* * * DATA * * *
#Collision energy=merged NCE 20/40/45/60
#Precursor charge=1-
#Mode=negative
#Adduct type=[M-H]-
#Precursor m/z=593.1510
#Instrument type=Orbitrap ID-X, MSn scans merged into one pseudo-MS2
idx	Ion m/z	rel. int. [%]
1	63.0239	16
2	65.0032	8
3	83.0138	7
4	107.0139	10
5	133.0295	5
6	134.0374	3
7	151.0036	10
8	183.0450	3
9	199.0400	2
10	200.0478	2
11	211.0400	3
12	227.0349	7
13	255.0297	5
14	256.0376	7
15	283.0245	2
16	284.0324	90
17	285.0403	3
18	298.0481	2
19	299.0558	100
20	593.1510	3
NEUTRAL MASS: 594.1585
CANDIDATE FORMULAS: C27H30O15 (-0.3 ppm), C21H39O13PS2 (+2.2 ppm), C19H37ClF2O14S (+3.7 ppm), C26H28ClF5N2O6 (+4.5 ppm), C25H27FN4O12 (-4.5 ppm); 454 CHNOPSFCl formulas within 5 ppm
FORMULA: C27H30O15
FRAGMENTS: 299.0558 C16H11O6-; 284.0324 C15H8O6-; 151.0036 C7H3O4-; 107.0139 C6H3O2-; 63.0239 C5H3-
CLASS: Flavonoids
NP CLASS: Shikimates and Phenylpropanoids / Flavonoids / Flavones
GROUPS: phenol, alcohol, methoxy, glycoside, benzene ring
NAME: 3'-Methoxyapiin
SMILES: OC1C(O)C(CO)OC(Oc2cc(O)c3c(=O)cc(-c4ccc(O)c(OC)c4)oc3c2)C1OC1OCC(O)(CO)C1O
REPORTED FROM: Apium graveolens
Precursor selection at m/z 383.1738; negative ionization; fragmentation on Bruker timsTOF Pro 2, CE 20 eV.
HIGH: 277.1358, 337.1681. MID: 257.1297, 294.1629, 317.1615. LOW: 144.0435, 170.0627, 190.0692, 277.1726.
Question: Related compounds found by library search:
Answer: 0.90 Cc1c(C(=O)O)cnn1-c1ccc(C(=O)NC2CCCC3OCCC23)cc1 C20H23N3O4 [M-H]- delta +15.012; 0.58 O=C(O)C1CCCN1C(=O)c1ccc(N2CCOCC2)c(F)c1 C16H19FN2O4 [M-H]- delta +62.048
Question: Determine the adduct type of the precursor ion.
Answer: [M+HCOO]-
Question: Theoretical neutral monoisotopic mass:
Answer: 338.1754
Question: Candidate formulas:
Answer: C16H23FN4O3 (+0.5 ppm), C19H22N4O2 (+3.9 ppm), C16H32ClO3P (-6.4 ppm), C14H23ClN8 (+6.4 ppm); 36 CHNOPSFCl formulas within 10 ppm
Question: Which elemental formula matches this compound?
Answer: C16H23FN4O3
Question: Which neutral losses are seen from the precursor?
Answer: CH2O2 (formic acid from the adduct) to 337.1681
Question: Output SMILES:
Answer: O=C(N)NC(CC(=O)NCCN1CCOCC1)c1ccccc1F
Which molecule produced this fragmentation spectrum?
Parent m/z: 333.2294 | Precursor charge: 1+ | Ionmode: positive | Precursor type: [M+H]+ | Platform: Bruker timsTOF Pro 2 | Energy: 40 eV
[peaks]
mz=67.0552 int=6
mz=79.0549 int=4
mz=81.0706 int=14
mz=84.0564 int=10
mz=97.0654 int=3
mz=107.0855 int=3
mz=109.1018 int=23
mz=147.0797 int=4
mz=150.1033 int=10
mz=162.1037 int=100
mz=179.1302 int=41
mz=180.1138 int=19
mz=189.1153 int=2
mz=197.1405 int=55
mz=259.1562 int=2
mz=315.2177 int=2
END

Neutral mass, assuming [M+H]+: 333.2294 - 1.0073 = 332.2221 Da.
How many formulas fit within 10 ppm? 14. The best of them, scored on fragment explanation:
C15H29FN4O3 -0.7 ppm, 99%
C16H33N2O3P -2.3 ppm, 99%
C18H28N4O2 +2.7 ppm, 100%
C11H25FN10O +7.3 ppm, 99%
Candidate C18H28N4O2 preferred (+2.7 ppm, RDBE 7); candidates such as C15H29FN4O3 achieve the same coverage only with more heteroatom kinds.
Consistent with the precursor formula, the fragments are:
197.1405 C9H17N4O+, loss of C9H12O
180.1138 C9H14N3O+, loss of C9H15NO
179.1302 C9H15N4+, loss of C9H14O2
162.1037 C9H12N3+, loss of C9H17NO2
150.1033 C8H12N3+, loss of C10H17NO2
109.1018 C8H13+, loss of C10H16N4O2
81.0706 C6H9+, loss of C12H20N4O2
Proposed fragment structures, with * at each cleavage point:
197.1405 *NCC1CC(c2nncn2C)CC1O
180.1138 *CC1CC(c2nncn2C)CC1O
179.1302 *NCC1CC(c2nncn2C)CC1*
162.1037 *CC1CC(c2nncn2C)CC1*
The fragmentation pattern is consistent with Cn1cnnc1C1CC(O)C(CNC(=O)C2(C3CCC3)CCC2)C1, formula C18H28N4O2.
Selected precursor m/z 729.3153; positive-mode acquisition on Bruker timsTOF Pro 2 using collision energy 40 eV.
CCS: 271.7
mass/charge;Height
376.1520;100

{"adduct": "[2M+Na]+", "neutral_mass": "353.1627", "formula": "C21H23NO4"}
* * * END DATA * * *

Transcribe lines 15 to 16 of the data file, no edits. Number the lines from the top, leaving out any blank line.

8	183.0450	3
9	199.0400	2